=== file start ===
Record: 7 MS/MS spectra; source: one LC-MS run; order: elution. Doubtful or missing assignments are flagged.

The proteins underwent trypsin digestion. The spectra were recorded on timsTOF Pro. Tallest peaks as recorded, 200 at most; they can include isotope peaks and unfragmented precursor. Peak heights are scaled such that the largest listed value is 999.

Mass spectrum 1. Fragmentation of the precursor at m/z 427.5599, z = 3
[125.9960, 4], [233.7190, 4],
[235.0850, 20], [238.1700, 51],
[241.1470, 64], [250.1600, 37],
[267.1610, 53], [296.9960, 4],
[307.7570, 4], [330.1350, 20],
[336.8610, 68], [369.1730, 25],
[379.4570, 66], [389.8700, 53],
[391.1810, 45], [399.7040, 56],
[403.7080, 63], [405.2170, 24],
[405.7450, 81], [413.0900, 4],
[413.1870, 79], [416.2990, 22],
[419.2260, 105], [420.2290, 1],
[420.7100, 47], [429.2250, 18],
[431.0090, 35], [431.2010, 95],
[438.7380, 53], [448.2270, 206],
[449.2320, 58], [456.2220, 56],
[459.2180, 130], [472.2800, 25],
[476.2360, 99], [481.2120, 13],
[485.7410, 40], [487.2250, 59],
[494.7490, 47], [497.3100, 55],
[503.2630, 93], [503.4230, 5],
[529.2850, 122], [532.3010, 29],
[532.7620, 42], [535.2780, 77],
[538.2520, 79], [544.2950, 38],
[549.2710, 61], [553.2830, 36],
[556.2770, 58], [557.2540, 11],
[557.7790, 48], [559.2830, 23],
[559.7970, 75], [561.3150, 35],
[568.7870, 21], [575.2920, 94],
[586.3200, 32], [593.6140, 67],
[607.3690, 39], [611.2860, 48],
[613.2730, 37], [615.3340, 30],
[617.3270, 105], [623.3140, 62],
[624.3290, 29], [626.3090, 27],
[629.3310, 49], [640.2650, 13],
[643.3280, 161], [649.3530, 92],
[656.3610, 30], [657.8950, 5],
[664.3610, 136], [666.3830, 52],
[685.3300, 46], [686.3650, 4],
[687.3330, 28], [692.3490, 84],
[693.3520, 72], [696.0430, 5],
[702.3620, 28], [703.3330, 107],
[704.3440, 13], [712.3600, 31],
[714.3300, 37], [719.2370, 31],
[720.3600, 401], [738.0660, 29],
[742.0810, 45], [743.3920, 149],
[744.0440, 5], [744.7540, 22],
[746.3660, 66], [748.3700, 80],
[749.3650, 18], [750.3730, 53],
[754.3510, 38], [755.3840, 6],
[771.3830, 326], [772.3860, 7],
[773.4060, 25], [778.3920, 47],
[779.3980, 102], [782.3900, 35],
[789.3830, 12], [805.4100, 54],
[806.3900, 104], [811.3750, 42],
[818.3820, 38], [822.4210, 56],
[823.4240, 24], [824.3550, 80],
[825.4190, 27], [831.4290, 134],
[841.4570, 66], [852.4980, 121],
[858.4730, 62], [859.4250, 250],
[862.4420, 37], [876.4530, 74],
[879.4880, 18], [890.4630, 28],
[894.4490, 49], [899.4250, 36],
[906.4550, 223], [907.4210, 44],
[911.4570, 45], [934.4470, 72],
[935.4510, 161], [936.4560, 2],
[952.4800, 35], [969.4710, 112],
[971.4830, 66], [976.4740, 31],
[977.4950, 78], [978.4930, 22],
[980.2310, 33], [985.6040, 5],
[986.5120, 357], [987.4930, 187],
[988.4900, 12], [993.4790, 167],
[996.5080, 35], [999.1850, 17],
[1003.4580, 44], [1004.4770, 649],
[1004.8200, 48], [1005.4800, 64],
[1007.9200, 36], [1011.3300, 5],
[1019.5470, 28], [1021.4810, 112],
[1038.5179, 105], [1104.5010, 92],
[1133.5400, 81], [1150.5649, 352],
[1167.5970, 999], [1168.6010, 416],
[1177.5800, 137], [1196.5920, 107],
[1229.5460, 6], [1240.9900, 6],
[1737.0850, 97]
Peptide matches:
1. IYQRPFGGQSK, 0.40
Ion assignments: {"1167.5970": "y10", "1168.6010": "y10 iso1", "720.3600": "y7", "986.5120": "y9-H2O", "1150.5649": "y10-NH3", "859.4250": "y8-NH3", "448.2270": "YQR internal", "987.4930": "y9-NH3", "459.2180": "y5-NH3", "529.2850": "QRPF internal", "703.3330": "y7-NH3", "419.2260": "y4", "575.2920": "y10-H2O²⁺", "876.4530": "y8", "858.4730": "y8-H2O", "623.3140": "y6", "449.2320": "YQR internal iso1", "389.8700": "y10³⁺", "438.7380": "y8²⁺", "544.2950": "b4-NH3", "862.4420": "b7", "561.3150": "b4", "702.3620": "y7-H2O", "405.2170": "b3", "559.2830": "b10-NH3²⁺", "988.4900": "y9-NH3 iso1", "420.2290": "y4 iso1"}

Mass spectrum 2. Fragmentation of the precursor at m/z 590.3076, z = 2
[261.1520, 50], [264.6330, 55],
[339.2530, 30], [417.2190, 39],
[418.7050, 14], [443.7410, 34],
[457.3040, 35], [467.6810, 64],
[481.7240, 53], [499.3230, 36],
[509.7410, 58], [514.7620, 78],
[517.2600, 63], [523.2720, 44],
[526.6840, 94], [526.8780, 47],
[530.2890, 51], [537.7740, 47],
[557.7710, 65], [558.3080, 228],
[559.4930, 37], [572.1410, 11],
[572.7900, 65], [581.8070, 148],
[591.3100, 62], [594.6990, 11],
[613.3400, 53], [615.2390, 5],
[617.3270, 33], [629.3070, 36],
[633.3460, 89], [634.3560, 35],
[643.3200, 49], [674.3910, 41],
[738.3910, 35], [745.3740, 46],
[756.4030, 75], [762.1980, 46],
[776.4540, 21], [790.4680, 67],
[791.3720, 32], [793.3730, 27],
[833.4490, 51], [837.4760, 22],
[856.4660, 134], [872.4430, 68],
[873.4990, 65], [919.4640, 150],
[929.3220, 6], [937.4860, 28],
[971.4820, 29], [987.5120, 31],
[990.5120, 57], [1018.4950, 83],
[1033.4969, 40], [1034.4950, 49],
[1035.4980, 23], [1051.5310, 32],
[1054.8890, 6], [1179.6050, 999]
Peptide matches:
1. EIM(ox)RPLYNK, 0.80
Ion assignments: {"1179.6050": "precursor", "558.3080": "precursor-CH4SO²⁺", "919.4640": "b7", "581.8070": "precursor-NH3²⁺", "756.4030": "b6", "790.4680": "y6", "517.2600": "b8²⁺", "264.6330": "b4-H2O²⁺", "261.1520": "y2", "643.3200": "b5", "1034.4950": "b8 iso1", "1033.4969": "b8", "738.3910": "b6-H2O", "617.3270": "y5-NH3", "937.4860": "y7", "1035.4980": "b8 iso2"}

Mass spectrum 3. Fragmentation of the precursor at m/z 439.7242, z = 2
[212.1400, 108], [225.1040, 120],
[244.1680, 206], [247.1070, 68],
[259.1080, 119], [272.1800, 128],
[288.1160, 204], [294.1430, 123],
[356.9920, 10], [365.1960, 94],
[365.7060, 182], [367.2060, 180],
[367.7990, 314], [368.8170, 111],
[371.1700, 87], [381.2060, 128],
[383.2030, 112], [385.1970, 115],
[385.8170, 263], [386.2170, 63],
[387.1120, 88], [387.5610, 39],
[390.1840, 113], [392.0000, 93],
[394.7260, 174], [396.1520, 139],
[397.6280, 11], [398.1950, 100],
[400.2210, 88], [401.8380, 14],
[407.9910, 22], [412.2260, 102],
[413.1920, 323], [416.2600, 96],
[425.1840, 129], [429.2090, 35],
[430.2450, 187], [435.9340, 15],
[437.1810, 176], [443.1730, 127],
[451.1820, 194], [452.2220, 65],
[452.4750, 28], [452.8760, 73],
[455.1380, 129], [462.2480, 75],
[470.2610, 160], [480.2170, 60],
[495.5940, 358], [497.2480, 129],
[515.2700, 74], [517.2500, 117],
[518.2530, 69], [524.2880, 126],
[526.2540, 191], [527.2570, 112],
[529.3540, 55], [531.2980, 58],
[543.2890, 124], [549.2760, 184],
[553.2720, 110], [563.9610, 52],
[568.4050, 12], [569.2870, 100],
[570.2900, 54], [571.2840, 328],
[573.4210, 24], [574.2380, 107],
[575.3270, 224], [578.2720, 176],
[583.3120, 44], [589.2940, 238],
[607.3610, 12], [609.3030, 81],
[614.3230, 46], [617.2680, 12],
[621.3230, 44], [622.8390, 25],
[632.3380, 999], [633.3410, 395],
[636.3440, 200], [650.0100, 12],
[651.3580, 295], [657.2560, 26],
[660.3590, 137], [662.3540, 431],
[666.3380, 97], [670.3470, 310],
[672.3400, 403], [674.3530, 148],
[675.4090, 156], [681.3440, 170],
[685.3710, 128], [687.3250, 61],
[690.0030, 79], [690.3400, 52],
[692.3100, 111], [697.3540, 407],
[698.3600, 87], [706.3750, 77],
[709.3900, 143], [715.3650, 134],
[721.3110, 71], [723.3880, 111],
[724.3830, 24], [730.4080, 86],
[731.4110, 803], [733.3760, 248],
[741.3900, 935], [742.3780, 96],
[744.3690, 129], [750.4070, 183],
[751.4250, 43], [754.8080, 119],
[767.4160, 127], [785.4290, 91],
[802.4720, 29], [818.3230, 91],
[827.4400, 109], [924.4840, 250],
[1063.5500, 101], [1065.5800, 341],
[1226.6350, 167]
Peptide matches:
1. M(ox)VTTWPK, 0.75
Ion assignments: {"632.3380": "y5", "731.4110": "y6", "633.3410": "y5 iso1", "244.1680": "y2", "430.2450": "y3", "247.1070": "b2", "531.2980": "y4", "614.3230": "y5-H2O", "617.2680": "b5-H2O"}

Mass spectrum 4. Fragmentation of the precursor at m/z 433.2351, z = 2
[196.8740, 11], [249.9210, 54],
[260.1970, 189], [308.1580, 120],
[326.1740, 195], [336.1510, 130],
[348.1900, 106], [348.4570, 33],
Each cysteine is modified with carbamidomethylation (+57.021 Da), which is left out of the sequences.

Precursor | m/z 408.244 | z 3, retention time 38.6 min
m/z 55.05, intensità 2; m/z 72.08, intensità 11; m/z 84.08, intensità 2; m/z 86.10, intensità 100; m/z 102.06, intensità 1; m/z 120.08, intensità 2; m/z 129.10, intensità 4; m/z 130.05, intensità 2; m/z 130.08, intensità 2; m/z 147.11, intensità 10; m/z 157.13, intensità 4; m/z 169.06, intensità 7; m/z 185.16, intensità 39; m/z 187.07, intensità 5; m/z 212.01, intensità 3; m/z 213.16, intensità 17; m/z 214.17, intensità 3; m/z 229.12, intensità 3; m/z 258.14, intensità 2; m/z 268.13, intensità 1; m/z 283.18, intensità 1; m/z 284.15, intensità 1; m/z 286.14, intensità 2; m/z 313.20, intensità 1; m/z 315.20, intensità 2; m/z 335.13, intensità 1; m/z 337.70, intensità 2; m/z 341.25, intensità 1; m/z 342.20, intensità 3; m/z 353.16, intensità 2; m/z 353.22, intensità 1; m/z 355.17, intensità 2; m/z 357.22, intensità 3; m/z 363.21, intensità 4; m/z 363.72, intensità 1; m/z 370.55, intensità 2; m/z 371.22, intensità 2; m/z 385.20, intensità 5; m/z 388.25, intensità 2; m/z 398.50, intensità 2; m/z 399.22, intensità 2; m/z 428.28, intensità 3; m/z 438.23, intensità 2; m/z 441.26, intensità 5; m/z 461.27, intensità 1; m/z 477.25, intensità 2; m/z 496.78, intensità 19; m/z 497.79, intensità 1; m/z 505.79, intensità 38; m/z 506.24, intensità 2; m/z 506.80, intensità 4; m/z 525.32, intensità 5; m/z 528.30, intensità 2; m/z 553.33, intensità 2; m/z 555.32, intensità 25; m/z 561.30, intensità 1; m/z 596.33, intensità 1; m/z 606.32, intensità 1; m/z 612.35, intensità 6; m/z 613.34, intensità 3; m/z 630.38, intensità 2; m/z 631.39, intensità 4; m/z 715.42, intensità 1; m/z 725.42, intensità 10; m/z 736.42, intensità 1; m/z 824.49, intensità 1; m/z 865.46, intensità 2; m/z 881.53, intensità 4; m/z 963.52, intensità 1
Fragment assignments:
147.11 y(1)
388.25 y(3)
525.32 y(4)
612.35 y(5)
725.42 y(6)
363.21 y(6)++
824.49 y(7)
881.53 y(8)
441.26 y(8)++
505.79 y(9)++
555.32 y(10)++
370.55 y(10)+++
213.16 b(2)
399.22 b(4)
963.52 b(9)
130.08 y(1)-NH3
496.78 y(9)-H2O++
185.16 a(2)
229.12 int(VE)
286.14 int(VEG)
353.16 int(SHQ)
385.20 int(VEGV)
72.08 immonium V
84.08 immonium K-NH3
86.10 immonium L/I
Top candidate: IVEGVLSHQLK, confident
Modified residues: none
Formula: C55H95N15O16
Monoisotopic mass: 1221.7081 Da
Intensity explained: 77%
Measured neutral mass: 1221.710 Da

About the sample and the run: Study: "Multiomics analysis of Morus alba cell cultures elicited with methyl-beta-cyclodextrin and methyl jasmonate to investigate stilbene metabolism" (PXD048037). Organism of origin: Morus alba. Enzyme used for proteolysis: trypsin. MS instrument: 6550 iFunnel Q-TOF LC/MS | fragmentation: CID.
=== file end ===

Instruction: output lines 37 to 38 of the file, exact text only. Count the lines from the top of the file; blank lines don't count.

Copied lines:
[624.3290, 29], [626.3090, 27],
[629.3310, 49], [640.2650, 13],